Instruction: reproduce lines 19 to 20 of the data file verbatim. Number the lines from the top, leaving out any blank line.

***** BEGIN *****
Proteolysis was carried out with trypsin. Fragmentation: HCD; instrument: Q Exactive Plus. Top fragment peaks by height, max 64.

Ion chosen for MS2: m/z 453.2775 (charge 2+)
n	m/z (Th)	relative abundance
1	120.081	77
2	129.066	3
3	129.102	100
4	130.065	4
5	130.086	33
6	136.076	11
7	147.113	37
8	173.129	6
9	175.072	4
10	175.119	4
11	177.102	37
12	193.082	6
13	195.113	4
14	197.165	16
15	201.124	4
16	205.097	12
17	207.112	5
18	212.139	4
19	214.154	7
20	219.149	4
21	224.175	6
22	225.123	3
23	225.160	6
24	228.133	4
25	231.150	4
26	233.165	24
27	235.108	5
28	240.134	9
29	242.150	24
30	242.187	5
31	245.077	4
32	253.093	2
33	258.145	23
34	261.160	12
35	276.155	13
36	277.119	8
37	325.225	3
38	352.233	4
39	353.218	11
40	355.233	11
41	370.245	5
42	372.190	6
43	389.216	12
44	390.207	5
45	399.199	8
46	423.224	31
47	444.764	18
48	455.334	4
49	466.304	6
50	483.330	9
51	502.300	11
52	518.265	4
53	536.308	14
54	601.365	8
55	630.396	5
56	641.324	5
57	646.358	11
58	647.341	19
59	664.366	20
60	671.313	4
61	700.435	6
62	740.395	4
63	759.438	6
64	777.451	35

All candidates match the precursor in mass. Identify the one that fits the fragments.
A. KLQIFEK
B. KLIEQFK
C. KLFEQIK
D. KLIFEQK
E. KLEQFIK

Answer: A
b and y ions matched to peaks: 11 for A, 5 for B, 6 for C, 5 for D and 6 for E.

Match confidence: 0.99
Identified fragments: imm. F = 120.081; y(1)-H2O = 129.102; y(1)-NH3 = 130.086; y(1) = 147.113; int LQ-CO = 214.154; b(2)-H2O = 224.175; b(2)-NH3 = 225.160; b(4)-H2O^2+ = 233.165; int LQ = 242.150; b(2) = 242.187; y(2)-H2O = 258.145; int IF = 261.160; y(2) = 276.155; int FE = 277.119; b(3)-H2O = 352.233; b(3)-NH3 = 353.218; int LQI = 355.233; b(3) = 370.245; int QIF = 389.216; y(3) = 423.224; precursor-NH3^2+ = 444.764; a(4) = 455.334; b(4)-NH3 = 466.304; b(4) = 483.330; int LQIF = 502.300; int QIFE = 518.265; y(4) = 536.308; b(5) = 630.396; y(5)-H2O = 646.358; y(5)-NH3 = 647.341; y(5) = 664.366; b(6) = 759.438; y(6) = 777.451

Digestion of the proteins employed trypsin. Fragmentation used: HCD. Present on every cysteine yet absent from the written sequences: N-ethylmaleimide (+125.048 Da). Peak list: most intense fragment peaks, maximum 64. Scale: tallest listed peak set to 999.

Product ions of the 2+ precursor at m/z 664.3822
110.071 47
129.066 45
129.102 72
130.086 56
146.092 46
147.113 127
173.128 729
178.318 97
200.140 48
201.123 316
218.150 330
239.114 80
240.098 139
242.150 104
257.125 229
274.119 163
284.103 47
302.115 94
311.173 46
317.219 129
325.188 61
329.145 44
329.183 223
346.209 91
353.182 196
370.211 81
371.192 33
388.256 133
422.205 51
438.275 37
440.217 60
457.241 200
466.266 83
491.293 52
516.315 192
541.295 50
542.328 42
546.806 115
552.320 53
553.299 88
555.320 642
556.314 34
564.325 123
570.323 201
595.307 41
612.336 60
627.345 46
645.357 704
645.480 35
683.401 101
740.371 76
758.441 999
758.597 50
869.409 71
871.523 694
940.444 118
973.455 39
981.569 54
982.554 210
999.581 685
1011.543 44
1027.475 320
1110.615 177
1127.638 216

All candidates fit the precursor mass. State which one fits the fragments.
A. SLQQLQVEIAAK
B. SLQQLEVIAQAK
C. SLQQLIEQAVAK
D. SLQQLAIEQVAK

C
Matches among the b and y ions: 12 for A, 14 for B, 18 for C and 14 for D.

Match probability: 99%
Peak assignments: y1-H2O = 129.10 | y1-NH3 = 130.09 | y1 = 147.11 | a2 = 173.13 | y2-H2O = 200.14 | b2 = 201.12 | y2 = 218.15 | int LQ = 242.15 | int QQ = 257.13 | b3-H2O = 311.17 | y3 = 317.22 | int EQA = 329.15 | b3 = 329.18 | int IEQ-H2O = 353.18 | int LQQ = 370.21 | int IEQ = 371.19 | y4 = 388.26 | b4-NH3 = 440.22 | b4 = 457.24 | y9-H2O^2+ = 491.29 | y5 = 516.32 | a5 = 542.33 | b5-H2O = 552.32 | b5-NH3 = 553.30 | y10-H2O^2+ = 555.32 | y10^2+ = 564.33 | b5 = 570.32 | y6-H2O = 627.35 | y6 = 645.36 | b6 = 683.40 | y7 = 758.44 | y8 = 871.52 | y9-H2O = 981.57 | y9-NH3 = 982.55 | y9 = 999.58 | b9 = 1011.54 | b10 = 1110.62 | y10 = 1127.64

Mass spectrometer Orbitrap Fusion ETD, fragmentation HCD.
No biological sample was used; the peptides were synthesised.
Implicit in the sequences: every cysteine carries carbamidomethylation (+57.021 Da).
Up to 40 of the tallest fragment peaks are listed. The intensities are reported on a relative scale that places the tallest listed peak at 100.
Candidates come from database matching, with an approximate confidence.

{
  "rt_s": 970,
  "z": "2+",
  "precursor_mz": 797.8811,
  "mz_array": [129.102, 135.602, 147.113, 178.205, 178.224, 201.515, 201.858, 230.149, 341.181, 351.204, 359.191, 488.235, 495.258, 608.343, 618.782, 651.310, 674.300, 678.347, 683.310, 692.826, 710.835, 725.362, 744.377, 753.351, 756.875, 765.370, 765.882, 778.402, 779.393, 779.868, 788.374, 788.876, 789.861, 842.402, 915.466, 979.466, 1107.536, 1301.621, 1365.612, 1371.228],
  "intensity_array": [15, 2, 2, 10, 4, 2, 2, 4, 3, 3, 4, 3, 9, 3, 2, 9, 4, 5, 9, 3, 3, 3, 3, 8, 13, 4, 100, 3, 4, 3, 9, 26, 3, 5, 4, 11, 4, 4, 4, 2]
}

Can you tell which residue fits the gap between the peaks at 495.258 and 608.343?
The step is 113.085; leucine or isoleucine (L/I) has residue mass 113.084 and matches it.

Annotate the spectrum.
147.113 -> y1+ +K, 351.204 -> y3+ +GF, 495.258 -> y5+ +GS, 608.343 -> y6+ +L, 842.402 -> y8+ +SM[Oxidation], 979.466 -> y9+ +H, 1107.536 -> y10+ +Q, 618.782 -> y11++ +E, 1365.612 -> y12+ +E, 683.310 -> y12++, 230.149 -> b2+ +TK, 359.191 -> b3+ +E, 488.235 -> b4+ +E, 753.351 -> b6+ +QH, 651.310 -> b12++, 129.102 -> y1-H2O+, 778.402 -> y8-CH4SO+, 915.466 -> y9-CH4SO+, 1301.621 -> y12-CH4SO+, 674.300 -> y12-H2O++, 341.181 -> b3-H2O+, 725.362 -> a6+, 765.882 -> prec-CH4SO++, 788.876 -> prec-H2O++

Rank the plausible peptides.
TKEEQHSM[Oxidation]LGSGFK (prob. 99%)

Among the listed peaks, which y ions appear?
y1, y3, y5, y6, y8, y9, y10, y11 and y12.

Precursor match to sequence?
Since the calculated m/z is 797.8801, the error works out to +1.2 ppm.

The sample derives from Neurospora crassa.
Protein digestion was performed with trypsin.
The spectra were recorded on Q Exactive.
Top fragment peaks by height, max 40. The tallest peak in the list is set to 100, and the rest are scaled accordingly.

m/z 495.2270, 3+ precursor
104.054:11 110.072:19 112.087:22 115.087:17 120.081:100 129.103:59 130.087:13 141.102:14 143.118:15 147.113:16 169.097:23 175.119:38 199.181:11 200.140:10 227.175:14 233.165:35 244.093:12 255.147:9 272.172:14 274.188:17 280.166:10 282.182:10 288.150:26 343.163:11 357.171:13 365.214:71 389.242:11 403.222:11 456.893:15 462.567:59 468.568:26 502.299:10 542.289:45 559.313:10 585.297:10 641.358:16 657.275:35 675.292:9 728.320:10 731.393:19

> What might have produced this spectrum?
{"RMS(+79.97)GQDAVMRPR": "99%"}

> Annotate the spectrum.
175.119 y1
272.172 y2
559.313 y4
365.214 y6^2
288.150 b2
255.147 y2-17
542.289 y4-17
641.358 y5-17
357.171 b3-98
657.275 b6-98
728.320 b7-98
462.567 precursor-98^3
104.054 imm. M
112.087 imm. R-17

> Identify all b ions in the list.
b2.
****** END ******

16	205.097	12
17	207.112	5